“You are bringing in the big guns, opening the sluicegates with your hyperdramatic extra sex, a swishy riff, pithy swift grifters…like a feisty zeitgeist, a forever Riviera,” poet Adeena Karasick freestyles, saluting her title character in one of the early tracks on the new album Salome: Woman of Valor, her new collaboration with iconic trumpeter Frank London., streaming at his music page. It’s a psychedelic, globally-inspired, feminist reclamation of the Salome archetype, recasting her as a fearless, indomitable, multi-faceted persona rather than uber-slut. Typically, Karasick’s intricate, wickedly playful, erudite solo spoken world interludes are spaced in between the individual songs here.

The enticement builds over an echoey wash from Shai Bachar’s electric piano, Deep Singh’s tabla and London’s lyrically pensive trumpet in the album’s first musical number, Song of Salome. As it goes on, London channels more of the acerbic, chromatic edge and meticulous melismas that have characterized his sound as one of this era’s great klezmer and Balkan brass players.

Playing with a mute, he introduces a bracing, suspenseful Ethiopian theme over a chilly, techy haze in Garden of Eros, Karasick celebrating the pleasures of the flesh amid the “cinders of avarice.” London shifts to a hypnotic mashup of Ethiopiques, qawwali and Romany psychedelia in Drown Me, exchanging terse, soulful trumpet riffs with a swirly synth as the tabla holds down the groove.

Dance of Desire has a darkly slinky trip-hop ambience, Karasick deviously referencing a half century or more worth of lyrics, from Wilson Pickett to Leonard Cohen as London’s trumpet teases the listener. Bind Me has a gorgeously brooding, contrapuntal Hasidic melody and a metaphorically loaded lyric: this Salome doesn’t like being restrained.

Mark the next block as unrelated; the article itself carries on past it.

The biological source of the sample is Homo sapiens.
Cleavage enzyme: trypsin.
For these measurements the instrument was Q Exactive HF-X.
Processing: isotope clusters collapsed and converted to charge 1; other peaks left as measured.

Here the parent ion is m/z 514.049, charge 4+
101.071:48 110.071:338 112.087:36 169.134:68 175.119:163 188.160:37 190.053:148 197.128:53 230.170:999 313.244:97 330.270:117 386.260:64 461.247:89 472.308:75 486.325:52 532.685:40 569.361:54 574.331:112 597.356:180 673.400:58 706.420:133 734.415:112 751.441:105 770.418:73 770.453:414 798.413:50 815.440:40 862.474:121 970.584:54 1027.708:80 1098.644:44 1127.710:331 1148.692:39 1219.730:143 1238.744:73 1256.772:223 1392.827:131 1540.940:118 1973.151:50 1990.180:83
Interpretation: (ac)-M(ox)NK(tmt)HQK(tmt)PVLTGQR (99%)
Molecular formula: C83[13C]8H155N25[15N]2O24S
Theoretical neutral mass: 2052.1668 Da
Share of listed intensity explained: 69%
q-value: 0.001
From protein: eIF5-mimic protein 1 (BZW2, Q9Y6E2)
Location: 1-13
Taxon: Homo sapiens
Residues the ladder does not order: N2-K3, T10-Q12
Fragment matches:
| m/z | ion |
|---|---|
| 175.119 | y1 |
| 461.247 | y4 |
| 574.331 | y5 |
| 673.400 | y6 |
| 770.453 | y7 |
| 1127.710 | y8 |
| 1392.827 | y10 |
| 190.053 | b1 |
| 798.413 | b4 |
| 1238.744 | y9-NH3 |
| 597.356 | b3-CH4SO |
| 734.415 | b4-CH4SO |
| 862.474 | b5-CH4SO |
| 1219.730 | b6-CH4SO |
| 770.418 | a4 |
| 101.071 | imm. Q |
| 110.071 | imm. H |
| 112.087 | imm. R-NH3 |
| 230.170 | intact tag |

To introduce Johnny, Karasick sends a shout out to Jean Genet and other bad-boy figures before London’s balmy trumpet and tersely circling, uneasy piano enter the picture. Martyrology, a grisly chronicle of Jewish mystics tortured and murdered over the years, makes a chilling contrast, followed by a haunting, Middle Eastern and Indian-tinged interlude from London that brings to mind Ibrahim Maalouf.

London returns to an anthemic mix of murky Ethiopiques and woozy psychedelia in Yes I Will Yes Say Yes. He shifts to the Middle Eastern freygish mode for the undulating Dance of the Seven Veils, part klezmer, part Palestinian shamstep, featuring an imploring vocal cameo by Manu Narayan . The group return to dusky, forlorn Ethiopian ambience to wind up the record with Kiss Thy Myth. Look for this one on the best albums of 2020 list here, scheduled for the end of the year.

A Chilly Album of Solo Atmospherics For Our Time From Violinist Sarah Bernstein

Violinist Sarah Bernstein has written everything from microtonal jazz to string quartets to jazz poetry. As many artists have done this year, she’s released a solo album, Exolinger, streaming at Bandcamp. As you would expect, it’s her most minimalist yet, a chilly series of reverb-drenched instrumental and vocal soundscapes that directly and more opaquely reflect the alienation and inhumanity we’ve all suffered under the lockdown – outside of Sweden, or Nicaragua, or South Dakota, anyway.

The album’s first track, Carry This is a series of loopy car horn-like phrases that get pushed out of the picture by noisy fragments pulsing through the sonic picture, the reverb on Bernstein’s violin up so high that it isn’t immediately obvious she’s plucking the strings. It could be a song by Siouxsie & the Banshees spinoff the Creatures.

The second track, Ratiocinations is an increasingly assaultive series of variations on echo effects using a variety of chilly reverb timbres. The third piece, Tree, is definitely one for our time: